Soil conditions vary from place to place. One house I helped build in the mid-80s was situated on virgin ground in Anaheim near Disneyland. This dirt had never been turned. When we tried to dig footings for the foundation our pick axes bounced off the surface – using the pointy end, no less! There was no other recourse than to rent a backhoe and make the trenches with horsepower and iron.
When digging foundations for new ministries, we can find ourselves in tough soil, too. The resistance isn’t usually hard to feel, and it comes from all kinds of sources. "We’ve never done that here before." "We tried that once and it didn’t work." Sound familiar? The church council of Acts 15 proves just how impactful turning new ground can be. Thankfully all of us who are Gentiles can rejoice that the leaders resorted to searching the Word, bathing the process in prayer, and depending upon the Holy Spirit for confirmation of their course.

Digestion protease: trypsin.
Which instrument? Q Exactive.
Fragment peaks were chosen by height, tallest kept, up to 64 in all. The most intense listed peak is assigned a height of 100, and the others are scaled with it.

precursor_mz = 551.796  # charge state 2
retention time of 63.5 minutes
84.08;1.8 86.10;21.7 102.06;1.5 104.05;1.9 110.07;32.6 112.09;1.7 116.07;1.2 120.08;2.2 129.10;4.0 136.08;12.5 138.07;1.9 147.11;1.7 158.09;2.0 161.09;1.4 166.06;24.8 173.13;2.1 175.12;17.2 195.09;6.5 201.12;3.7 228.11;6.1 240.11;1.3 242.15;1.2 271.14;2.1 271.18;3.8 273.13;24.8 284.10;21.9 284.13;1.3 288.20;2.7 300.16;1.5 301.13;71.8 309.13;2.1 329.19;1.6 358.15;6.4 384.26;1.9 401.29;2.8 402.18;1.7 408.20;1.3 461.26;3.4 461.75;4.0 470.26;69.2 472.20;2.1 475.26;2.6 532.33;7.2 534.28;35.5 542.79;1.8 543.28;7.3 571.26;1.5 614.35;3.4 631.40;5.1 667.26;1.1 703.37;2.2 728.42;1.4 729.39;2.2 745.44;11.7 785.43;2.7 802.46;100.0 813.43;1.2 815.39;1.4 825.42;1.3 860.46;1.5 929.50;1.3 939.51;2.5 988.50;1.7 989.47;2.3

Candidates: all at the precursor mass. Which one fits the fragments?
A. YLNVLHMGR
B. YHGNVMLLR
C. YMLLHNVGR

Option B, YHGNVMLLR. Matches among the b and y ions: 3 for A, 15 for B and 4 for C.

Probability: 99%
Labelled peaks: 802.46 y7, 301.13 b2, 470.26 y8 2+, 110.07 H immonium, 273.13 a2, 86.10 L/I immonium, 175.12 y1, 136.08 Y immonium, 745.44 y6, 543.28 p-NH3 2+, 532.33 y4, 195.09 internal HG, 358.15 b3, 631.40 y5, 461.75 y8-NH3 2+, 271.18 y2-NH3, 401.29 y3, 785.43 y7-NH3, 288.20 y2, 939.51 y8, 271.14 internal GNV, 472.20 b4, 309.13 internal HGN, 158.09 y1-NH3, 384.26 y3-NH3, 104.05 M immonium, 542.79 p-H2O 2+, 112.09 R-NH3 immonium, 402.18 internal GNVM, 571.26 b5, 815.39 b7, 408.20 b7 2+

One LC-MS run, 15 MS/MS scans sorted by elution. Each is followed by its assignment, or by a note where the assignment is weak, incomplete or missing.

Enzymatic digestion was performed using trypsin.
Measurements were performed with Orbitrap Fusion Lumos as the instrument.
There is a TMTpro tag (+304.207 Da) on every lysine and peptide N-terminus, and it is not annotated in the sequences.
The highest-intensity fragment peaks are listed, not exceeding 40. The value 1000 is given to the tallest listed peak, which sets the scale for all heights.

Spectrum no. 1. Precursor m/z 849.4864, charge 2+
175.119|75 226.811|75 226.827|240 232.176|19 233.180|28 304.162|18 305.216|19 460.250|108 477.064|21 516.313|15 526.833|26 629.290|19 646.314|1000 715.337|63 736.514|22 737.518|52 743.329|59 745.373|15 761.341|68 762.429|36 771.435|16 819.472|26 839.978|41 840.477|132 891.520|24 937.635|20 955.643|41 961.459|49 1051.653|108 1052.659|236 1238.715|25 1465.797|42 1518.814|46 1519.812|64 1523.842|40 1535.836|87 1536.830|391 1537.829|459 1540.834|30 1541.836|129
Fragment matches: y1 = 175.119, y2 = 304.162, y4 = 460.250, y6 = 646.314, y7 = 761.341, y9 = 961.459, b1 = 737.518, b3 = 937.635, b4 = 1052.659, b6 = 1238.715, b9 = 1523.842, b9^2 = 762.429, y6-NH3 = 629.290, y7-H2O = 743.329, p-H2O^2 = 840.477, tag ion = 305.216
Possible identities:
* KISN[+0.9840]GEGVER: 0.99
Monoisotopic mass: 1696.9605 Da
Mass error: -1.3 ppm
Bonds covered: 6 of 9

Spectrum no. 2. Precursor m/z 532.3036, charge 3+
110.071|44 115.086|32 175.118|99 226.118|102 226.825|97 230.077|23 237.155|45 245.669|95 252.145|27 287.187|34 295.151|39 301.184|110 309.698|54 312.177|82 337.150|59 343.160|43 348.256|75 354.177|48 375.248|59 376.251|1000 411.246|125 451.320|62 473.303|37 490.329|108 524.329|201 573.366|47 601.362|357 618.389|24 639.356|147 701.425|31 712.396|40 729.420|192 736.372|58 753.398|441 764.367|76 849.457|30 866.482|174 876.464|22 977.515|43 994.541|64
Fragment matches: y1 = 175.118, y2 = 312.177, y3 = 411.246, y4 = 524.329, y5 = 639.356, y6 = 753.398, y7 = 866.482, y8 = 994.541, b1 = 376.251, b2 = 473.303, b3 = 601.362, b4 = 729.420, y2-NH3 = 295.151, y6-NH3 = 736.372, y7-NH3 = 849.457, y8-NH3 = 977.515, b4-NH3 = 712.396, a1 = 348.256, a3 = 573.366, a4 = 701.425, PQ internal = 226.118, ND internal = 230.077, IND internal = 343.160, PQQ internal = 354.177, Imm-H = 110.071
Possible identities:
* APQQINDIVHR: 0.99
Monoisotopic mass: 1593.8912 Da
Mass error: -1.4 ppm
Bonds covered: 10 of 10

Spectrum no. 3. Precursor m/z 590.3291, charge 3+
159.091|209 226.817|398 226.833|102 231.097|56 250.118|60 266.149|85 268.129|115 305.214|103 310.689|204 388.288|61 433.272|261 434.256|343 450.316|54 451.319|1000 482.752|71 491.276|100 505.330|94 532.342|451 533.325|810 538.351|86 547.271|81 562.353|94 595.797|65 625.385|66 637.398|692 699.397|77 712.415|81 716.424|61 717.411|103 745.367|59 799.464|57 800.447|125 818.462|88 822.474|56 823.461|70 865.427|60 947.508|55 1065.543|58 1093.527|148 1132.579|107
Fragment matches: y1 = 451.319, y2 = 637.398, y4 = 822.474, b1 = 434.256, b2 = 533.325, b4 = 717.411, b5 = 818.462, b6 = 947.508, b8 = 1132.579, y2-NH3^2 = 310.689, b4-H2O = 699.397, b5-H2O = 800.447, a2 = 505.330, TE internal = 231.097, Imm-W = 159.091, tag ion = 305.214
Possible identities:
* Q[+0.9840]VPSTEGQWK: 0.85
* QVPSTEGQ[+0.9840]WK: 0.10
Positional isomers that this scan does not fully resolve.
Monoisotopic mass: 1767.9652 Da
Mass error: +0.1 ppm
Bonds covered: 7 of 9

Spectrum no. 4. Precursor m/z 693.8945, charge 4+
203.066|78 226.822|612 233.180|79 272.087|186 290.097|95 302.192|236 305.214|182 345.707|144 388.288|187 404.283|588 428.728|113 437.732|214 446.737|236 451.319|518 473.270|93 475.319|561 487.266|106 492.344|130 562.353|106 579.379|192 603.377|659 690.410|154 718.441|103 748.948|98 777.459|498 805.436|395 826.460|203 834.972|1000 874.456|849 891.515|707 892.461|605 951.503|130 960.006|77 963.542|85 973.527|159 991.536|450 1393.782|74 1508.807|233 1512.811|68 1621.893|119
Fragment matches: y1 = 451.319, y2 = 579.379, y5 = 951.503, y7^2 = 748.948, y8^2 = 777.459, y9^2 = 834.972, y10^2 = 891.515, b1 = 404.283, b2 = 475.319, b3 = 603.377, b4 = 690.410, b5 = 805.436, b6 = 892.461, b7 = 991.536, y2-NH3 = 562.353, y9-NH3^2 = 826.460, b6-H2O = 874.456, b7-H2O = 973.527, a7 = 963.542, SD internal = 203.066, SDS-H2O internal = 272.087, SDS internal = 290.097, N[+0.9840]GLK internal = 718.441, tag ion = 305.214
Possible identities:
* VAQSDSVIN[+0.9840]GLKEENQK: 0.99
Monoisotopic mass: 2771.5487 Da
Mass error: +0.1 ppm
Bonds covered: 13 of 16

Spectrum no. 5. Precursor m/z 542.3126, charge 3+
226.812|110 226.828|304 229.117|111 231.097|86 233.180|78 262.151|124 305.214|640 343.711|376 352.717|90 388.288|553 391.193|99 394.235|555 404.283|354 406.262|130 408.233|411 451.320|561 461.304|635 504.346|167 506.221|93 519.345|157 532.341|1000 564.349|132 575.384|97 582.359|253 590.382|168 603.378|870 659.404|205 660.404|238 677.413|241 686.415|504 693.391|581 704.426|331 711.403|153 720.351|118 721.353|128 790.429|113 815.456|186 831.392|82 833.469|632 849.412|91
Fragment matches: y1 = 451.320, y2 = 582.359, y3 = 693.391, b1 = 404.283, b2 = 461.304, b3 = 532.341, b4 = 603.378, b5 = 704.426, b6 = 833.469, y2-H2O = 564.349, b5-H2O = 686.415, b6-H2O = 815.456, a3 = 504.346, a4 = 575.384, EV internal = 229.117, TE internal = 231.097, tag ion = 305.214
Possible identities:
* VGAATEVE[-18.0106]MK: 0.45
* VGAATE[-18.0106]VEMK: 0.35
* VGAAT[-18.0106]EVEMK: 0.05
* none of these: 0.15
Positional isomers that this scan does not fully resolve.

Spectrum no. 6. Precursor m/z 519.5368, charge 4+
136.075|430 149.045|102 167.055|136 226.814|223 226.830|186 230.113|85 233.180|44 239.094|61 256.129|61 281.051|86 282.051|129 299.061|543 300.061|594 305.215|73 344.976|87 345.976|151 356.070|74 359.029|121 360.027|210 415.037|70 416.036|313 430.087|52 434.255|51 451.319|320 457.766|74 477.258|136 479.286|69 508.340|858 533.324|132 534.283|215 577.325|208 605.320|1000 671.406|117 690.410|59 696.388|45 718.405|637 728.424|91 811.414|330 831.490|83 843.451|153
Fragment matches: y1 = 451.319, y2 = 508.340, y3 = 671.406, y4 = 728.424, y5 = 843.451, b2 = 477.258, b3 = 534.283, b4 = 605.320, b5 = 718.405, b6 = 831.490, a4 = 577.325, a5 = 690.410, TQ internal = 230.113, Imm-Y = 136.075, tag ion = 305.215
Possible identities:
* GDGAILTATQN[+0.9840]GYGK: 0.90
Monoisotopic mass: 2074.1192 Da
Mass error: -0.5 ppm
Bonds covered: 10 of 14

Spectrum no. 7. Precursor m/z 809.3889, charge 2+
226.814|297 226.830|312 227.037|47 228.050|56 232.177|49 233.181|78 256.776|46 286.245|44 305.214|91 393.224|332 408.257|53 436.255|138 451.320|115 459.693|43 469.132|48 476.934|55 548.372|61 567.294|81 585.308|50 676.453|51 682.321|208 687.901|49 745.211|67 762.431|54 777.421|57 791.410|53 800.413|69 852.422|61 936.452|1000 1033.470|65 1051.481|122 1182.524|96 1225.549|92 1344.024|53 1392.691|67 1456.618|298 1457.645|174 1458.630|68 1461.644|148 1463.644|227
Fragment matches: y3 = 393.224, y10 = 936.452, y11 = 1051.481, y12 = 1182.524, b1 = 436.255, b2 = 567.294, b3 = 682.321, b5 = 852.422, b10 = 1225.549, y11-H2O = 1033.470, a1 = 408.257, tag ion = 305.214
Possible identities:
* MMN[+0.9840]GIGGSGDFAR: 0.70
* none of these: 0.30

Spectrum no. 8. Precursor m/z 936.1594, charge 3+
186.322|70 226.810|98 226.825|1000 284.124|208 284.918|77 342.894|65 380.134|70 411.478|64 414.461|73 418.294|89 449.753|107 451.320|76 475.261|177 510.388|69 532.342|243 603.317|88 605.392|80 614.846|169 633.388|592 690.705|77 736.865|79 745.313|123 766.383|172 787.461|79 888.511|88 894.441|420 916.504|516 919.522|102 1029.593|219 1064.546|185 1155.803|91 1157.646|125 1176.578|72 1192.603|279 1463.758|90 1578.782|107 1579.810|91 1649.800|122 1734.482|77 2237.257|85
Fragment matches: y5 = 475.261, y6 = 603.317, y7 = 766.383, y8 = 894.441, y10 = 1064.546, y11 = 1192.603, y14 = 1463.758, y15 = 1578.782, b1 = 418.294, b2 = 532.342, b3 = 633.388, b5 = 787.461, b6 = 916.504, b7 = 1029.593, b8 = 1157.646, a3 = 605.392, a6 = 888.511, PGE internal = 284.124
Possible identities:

What is that I just hit?
Not long after the digging began for our new Talbot building, the crew inadvertently snagged some water lines. Several times during the early days of the ‘big dig’ we were without water due to such incidents. And as the project pressed on into subsequent months, another concern was unearthed. Every time an area was excavated, a gentleman with a small trowel would descend into the hole and scrape around, looking for bones. Yes, they were concerned about uncovering an ancient graveyard or another one of those mammoths like that discovered in the building of our new Hope Hall dormitory a few years earlier.